• Your insurance information.
  • A list of your current medications.

What can I expect on the day of my appointment?

Patient verification is an important part of your safety and you will be asked to verify your identification and your exam several times during your appointment. Our check-in staff will review your completed registration forms with you.

For many exams you will not have to change into a gown unless you are wearing something that contains metal (see guidelines above).  Some exams do require that you are in a gown. You will be asked to remove and place your electronic devices, wallet, credit cards, metro card, watch, jewelry, belt, hairpins, eyeglasses, hearing aid, or any removable dental pieces into the provided lockers. 

Some CT scans require the use of an iodinated contrast material, also known as "x-ray dye” which is injected through an intravenous (IV) line.  If contrast is required, a skilled nurse or technologist will start this IV line in the arm or hand prior to the examination. The IV will be removed immediately after the exam.

Some CT scans of the abdomen and pelvis require oral contrast. If you are given oral contrast as part of your exam you will have to wait approximately 1 hour after drinking the contrast until the contrast has made it to the part of your bowel that it needs to be.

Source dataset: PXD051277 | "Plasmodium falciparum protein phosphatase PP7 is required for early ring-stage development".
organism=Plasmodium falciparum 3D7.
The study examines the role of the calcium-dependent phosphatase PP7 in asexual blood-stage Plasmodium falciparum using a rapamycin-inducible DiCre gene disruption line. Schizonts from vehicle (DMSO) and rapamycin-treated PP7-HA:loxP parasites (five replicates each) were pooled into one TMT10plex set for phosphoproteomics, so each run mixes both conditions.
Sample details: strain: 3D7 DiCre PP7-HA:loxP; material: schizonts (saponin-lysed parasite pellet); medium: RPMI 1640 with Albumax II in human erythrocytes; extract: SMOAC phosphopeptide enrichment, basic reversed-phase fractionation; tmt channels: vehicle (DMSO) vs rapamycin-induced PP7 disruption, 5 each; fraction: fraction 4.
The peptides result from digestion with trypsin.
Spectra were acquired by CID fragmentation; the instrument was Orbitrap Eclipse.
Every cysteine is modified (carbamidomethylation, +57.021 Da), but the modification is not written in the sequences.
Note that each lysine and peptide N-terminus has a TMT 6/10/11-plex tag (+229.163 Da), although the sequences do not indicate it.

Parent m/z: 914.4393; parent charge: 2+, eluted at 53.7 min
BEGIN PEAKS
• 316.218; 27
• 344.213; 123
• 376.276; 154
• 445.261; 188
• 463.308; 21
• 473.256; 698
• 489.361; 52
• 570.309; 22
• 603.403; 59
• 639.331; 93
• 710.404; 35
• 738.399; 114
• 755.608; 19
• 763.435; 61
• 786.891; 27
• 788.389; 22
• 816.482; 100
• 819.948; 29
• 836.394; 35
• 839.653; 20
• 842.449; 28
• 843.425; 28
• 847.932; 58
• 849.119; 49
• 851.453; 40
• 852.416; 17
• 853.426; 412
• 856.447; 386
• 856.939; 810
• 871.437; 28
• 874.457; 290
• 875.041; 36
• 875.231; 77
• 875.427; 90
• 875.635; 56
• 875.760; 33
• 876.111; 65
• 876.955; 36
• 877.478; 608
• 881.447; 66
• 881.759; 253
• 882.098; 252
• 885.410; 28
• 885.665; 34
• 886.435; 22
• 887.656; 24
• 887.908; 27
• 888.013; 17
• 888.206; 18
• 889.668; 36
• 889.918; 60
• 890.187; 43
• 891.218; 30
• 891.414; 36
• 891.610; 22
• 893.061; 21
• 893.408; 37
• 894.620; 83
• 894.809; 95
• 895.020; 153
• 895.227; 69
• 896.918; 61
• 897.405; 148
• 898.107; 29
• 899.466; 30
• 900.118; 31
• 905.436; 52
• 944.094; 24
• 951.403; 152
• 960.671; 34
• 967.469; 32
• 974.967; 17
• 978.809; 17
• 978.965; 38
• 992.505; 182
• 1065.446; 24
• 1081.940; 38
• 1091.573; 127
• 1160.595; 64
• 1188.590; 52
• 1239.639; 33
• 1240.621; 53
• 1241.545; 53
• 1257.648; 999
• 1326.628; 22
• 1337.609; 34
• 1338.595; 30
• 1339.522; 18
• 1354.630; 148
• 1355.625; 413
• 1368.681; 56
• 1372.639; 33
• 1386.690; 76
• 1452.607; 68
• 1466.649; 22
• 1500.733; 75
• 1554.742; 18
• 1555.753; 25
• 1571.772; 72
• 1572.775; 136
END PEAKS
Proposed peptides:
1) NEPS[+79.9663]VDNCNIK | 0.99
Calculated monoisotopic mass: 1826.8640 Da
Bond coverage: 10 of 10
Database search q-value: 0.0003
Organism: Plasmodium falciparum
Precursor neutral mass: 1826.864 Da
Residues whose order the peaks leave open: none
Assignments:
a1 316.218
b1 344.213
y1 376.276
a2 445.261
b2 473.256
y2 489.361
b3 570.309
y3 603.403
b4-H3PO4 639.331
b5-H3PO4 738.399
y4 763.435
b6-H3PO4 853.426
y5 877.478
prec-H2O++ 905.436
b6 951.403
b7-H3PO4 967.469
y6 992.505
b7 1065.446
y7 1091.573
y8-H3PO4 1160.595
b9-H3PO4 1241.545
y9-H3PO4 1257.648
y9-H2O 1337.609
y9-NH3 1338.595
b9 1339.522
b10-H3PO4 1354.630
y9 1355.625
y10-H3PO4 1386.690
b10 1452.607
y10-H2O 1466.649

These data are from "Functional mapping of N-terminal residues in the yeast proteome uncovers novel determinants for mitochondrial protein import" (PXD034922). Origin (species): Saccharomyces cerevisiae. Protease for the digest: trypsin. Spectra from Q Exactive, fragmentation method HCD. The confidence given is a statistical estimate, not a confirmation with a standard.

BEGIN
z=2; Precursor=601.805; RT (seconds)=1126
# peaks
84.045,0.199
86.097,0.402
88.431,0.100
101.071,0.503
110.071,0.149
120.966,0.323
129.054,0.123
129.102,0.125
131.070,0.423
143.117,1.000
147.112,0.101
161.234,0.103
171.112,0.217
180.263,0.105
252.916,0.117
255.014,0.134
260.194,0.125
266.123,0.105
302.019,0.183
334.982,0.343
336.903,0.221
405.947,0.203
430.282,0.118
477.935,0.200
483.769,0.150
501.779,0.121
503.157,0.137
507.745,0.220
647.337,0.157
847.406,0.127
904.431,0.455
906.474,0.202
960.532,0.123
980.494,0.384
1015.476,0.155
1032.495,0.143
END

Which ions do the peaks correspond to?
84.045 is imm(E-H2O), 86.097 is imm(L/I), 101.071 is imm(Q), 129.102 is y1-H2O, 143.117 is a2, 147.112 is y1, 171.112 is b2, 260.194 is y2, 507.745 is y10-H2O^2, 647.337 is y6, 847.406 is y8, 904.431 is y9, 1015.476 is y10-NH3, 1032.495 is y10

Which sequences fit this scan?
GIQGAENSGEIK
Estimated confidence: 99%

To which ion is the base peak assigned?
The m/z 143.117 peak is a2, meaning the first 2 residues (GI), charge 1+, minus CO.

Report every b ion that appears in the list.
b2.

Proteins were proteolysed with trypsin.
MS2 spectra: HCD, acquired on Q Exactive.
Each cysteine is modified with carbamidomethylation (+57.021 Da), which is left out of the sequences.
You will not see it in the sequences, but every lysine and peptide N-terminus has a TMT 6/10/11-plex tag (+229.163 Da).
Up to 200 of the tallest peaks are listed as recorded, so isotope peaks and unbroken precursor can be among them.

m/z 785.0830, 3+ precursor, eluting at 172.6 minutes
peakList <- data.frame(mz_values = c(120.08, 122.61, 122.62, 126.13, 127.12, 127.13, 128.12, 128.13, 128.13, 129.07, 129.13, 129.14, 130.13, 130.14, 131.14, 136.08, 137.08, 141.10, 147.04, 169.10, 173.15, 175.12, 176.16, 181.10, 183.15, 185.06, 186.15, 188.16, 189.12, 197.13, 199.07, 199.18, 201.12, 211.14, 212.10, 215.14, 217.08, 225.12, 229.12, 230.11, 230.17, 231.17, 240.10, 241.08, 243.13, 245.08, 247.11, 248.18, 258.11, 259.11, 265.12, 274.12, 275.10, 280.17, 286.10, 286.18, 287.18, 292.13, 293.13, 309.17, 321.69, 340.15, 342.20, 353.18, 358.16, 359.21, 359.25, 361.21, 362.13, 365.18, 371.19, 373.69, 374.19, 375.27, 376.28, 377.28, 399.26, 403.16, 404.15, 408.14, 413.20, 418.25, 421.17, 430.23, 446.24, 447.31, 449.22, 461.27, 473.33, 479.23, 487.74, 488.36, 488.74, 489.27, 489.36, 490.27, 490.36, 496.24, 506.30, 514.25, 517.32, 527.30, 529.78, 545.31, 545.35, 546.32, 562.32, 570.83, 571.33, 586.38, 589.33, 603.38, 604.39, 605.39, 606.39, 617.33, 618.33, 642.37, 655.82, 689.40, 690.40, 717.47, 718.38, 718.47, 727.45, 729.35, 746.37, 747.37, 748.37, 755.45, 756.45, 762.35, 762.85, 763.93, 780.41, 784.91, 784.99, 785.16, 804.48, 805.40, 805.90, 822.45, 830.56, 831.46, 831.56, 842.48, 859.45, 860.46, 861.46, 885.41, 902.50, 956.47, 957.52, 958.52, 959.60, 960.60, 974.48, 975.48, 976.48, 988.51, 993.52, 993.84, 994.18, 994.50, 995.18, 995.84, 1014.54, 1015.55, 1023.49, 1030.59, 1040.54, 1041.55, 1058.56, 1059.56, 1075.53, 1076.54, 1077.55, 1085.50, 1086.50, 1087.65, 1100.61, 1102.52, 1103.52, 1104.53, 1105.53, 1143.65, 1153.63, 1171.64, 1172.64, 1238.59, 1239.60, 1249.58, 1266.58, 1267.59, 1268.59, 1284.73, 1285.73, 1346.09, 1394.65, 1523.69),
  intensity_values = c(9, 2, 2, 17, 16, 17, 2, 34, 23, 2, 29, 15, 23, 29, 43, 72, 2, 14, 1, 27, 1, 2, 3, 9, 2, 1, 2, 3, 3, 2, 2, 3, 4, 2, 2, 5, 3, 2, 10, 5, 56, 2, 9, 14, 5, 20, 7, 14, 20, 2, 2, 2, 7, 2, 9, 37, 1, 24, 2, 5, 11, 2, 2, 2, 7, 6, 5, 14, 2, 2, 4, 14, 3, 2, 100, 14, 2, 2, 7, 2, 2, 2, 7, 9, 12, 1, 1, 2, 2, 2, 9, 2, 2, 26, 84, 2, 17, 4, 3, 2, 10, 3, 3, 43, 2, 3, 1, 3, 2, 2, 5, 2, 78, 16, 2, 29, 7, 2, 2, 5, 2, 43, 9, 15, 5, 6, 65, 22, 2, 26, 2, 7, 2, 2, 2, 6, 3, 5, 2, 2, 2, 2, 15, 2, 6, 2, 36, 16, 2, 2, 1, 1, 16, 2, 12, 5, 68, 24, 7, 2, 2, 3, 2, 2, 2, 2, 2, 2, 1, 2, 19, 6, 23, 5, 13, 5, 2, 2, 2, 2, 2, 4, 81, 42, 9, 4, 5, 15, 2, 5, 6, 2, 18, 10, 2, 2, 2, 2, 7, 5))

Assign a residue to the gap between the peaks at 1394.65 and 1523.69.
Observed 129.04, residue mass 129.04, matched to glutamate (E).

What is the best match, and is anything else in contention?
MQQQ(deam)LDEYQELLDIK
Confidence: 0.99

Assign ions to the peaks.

Before you enter the CT scanning room, a technologist will review the safety questionnaire with you. We understand that this may seem redundant but your safety is our first priority. Once the technologist is assured that it is safe to proceed, he or she will escort you into the scanning room and onto the CT table.

How is a CT performed?

  • You will lie on a scan table that slides into a large, circular opening of the scanning machine.
  • The CT staff will be an adjacent room where the scanner controls are located. However, you will be in constant sight of the staff through a window. Speakers inside the scanner will enable the staff to hear and communicate with you. You will have a call bell so that you can let the staff know if you have any problems during the procedure.
  • As the scan begins, you may hear humming sounds during the procedure as the x-ray tube and detectors rotate and begin to collect information.
  • It is very important that you remain very still during the procedure. You may be asked to hold your breath at various times during the procedure. If you have breathing issues which prevent breath-holds, please let us know prior to the exam.